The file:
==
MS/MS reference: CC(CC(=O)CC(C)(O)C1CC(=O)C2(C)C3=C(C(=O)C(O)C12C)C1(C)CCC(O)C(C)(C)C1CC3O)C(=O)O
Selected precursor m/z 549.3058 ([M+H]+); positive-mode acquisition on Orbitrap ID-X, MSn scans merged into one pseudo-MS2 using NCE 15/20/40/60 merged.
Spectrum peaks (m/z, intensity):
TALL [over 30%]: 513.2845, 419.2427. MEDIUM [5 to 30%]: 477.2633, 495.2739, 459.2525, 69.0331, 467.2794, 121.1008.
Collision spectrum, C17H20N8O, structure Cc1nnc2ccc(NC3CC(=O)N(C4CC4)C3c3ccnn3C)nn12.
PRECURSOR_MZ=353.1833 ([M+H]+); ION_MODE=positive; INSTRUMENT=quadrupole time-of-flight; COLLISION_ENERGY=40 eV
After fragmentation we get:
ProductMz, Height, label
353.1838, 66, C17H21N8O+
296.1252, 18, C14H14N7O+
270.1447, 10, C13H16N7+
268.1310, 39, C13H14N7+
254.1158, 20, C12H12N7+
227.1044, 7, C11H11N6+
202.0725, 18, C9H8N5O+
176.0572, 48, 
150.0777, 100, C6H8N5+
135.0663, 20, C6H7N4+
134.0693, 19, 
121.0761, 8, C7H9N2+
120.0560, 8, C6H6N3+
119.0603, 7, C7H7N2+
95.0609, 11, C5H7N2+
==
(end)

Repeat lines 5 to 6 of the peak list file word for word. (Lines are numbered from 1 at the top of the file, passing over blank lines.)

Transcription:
Collision spectrum, C17H20N8O, structure Cc1nnc2ccc(NC3CC(=O)N(C4CC4)C3c3ccnn3C)nn12.
PRECURSOR_MZ=353.1833 ([M+H]+); ION_MODE=positive; INSTRUMENT=quadrupole time-of-flight; COLLISION_ENERGY=40 eV